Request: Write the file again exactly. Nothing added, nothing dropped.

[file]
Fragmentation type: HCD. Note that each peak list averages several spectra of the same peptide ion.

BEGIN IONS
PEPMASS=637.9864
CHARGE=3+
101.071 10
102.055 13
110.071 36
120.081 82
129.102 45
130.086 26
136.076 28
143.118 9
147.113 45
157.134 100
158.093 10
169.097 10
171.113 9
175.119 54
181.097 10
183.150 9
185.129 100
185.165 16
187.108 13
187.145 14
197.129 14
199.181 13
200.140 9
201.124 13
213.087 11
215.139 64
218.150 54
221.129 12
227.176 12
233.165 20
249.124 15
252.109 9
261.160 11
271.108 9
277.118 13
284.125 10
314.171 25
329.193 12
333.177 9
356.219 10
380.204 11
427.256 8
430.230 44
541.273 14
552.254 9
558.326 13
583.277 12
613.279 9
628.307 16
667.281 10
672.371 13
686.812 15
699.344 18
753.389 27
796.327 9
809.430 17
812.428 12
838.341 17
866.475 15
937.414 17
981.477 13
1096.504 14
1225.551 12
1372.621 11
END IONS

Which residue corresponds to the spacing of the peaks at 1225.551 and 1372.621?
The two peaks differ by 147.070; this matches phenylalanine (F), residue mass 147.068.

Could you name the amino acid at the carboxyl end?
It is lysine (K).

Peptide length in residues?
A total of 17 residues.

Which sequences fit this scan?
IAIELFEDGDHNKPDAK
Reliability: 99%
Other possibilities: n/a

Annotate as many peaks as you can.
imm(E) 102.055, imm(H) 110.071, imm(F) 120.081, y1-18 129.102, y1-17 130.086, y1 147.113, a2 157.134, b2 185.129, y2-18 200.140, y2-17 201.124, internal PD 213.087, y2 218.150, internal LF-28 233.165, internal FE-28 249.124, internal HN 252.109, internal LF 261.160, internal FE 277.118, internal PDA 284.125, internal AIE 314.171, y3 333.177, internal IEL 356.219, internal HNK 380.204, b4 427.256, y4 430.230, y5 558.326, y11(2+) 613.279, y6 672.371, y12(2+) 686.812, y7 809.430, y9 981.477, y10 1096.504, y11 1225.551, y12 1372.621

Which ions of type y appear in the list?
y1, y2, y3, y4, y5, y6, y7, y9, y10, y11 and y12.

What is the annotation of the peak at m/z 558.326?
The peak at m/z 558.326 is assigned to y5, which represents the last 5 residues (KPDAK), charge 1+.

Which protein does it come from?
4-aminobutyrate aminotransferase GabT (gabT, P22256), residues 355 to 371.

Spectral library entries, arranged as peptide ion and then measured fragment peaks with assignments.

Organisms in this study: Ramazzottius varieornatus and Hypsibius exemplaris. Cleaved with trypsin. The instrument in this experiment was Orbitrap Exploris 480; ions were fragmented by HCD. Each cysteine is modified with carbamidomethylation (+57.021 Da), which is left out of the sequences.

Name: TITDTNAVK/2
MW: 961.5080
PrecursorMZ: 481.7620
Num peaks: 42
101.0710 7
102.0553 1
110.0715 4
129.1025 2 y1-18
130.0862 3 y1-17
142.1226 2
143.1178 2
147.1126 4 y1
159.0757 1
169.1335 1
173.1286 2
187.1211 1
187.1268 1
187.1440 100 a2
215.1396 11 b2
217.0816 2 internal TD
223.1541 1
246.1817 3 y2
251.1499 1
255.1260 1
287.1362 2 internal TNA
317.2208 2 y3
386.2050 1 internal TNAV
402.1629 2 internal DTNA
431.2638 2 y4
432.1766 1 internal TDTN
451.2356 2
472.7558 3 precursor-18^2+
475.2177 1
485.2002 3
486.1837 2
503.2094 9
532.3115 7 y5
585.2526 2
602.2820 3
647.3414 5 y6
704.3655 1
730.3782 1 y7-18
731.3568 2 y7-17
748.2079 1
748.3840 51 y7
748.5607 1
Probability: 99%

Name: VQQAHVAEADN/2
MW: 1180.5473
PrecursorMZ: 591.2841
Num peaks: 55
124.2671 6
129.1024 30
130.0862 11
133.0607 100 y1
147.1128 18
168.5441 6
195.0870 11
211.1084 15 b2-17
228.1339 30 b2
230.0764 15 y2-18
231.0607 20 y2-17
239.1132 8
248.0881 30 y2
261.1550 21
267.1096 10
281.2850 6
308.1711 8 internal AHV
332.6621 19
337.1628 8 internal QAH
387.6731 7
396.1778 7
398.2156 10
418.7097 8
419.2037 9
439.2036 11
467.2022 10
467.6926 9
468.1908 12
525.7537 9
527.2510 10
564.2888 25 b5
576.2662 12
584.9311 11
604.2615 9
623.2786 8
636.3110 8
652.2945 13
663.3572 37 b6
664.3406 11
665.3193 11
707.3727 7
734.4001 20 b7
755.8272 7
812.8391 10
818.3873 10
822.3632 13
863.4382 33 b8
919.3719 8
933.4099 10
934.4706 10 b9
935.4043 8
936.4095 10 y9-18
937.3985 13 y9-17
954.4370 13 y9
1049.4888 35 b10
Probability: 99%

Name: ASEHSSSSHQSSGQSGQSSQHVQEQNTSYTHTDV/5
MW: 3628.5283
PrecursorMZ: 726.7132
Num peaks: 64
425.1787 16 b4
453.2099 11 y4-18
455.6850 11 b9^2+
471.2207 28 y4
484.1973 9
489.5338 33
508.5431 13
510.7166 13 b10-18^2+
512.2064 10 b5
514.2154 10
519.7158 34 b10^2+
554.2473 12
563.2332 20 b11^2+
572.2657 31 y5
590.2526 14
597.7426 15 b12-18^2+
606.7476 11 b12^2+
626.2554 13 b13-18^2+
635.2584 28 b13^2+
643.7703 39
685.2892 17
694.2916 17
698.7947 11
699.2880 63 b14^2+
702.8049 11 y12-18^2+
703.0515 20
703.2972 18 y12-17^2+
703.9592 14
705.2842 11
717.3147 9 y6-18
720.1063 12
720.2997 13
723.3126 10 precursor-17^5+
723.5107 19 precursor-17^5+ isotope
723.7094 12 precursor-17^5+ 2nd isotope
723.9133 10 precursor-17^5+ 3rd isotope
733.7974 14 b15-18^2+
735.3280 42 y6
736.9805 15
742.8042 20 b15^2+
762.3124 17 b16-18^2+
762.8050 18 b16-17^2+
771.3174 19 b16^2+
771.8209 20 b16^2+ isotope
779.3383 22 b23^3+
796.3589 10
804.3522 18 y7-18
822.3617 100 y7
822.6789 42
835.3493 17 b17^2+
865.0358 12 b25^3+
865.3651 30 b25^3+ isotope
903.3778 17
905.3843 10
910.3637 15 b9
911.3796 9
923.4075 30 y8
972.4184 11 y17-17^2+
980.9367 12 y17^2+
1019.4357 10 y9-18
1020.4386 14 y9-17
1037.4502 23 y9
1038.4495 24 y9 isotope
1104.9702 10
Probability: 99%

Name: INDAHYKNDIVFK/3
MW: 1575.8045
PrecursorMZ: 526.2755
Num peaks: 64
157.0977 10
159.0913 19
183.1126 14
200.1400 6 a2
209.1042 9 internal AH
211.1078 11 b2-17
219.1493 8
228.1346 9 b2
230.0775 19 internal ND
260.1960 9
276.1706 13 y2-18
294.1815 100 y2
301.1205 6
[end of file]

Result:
Fragmentation type: HCD. Note that each peak list averages several spectra of the same peptide ion.

BEGIN IONS
PEPMASS=637.9864
CHARGE=3+
101.071 10
102.055 13
110.071 36
120.081 82
129.102 45
130.086 26
136.076 28
143.118 9
147.113 45
157.134 100
158.093 10
169.097 10
171.113 9
175.119 54
181.097 10
183.150 9
185.129 100
185.165 16
187.108 13
187.145 14
197.129 14
199.181 13
200.140 9
201.124 13
213.087 11
215.139 64
218.150 54
221.129 12
227.176 12
233.165 20
249.124 15
252.109 9
261.160 11
271.108 9
277.118 13
284.125 10
314.171 25
329.193 12
333.177 9
356.219 10
380.204 11
427.256 8
430.230 44
541.273 14
552.254 9
558.326 13
583.277 12
613.279 9
628.307 16
667.281 10
672.371 13
686.812 15
699.344 18
753.389 27
796.327 9
809.430 17
812.428 12
838.341 17
866.475 15
937.414 17
981.477 13
1096.504 14
1225.551 12
1372.621 11
END IONS

Which residue corresponds to the spacing of the peaks at 1225.551 and 1372.621?
The two peaks differ by 147.070; this matches phenylalanine (F), residue mass 147.068.

Could you name the amino acid at the carboxyl end?
It is lysine (K).

Peptide length in residues?
A total of 17 residues.

Which sequences fit this scan?
IAIELFEDGDHNKPDAK
Reliability: 99%
Other possibilities: n/a

Annotate as many peaks as you can.
imm(E) 102.055, imm(H) 110.071, imm(F) 120.081, y1-18 129.102, y1-17 130.086, y1 147.113, a2 157.134, b2 185.129, y2-18 200.140, y2-17 201.124, internal PD 213.087, y2 218.150, internal LF-28 233.165, internal FE-28 249.124, internal HN 252.109, internal LF 261.160, internal FE 277.118, internal PDA 284.125, internal AIE 314.171, y3 333.177, internal IEL 356.219, internal HNK 380.204, b4 427.256, y4 430.230, y5 558.326, y11(2+) 613.279, y6 672.371, y12(2+) 686.812, y7 809.430, y9 981.477, y10 1096.504, y11 1225.551, y12 1372.621

Which ions of type y appear in the list?
y1, y2, y3, y4, y5, y6, y7, y9, y10, y11 and y12.

What is the annotation of the peak at m/z 558.326?
The peak at m/z 558.326 is assigned to y5, which represents the last 5 residues (KPDAK), charge 1+.

Which protein does it come from?
4-aminobutyrate aminotransferase GabT (gabT, P22256), residues 355 to 371.

Spectral library entries, arranged as peptide ion and then measured fragment peaks with assignments.

Organisms in this study: Ramazzottius varieornatus and Hypsibius exemplaris. Cleaved with trypsin. The instrument in this experiment was Orbitrap Exploris 480; ions were fragmented by HCD. Each cysteine is modified with carbamidomethylation (+57.021 Da), which is left out of the sequences.

Name: TITDTNAVK/2
MW: 961.5080
PrecursorMZ: 481.7620
Num peaks: 42
101.0710 7
102.0553 1
110.0715 4
129.1025 2 y1-18
130.0862 3 y1-17
142.1226 2
143.1178 2
147.1126 4 y1
159.0757 1
169.1335 1
173.1286 2
187.1211 1
187.1268 1
187.1440 100 a2
215.1396 11 b2
217.0816 2 internal TD
223.1541 1
246.1817 3 y2
251.1499 1
255.1260 1
287.1362 2 internal TNA
317.2208 2 y3
386.2050 1 internal TNAV
402.1629 2 internal DTNA
431.2638 2 y4
432.1766 1 internal TDTN
451.2356 2
472.7558 3 precursor-18^2+
475.2177 1
485.2002 3
486.1837 2
503.2094 9
532.3115 7 y5
585.2526 2
602.2820 3
647.3414 5 y6
704.3655 1
730.3782 1 y7-18
731.3568 2 y7-17
748.2079 1
748.3840 51 y7
748.5607 1
Probability: 99%

Name: VQQAHVAEADN/2
MW: 1180.5473
PrecursorMZ: 591.2841
Num peaks: 55
124.2671 6
129.1024 30
130.0862 11
133.0607 100 y1
147.1128 18
168.5441 6
195.0870 11
211.1084 15 b2-17
228.1339 30 b2
230.0764 15 y2-18
231.0607 20 y2-17
239.1132 8
248.0881 30 y2
261.1550 21
267.1096 10
281.2850 6
308.1711 8 internal AHV
332.6621 19
337.1628 8 internal QAH
387.6731 7
396.1778 7
398.2156 10
418.7097 8
419.2037 9
439.2036 11
467.2022 10
467.6926 9
468.1908 12
525.7537 9
527.2510 10
564.2888 25 b5
576.2662 12
584.9311 11
604.2615 9
623.2786 8
636.3110 8
652.2945 13
663.3572 37 b6
664.3406 11
665.3193 11
707.3727 7
734.4001 20 b7
755.8272 7
812.8391 10
818.3873 10
822.3632 13
863.4382 33 b8
919.3719 8
933.4099 10
934.4706 10 b9
935.4043 8
936.4095 10 y9-18
937.3985 13 y9-17
954.4370 13 y9
1049.4888 35 b10
Probability: 99%

Name: ASEHSSSSHQSSGQSGQSSQHVQEQNTSYTHTDV/5
MW: 3628.5283
PrecursorMZ: 726.7132
Num peaks: 64
425.1787 16 b4
453.2099 11 y4-18
455.6850 11 b9^2+
471.2207 28 y4
484.1973 9
489.5338 33
508.5431 13
510.7166 13 b10-18^2+
512.2064 10 b5
514.2154 10
519.7158 34 b10^2+
554.2473 12
563.2332 20 b11^2+
572.2657 31 y5
590.2526 14
597.7426 15 b12-18^2+
606.7476 11 b12^2+
626.2554 13 b13-18^2+
635.2584 28 b13^2+
643.7703 39
685.2892 17
694.2916 17
698.7947 11
699.2880 63 b14^2+
702.8049 11 y12-18^2+
703.0515 20
703.2972 18 y12-17^2+
703.9592 14
705.2842 11
717.3147 9 y6-18
720.1063 12
720.2997 13
723.3126 10 precursor-17^5+
723.5107 19 precursor-17^5+ isotope
723.7094 12 precursor-17^5+ 2nd isotope
723.9133 10 precursor-17^5+ 3rd isotope
733.7974 14 b15-18^2+
735.3280 42 y6
736.9805 15
742.8042 20 b15^2+
762.3124 17 b16-18^2+
762.8050 18 b16-17^2+
771.3174 19 b16^2+
771.8209 20 b16^2+ isotope
779.3383 22 b23^3+
796.3589 10
804.3522 18 y7-18
822.3617 100 y7
822.6789 42
835.3493 17 b17^2+
865.0358 12 b25^3+
865.3651 30 b25^3+ isotope
903.3778 17
905.3843 10
910.3637 15 b9
911.3796 9
923.4075 30 y8
972.4184 11 y17-17^2+
980.9367 12 y17^2+
1019.4357 10 y9-18
1020.4386 14 y9-17
1037.4502 23 y9
1038.4495 24 y9 isotope
1104.9702 10
Probability: 99%

Name: INDAHYKNDIVFK/3
MW: 1575.8045
PrecursorMZ: 526.2755
Num peaks: 64
157.0977 10
159.0913 19
183.1126 14
200.1400 6 a2
209.1042 9 internal AH
211.1078 11 b2-17
219.1493 8
228.1346 9 b2
230.0775 19 internal ND
260.1960 9
276.1706 13 y2-18
294.1815 100 y2
301.1205 6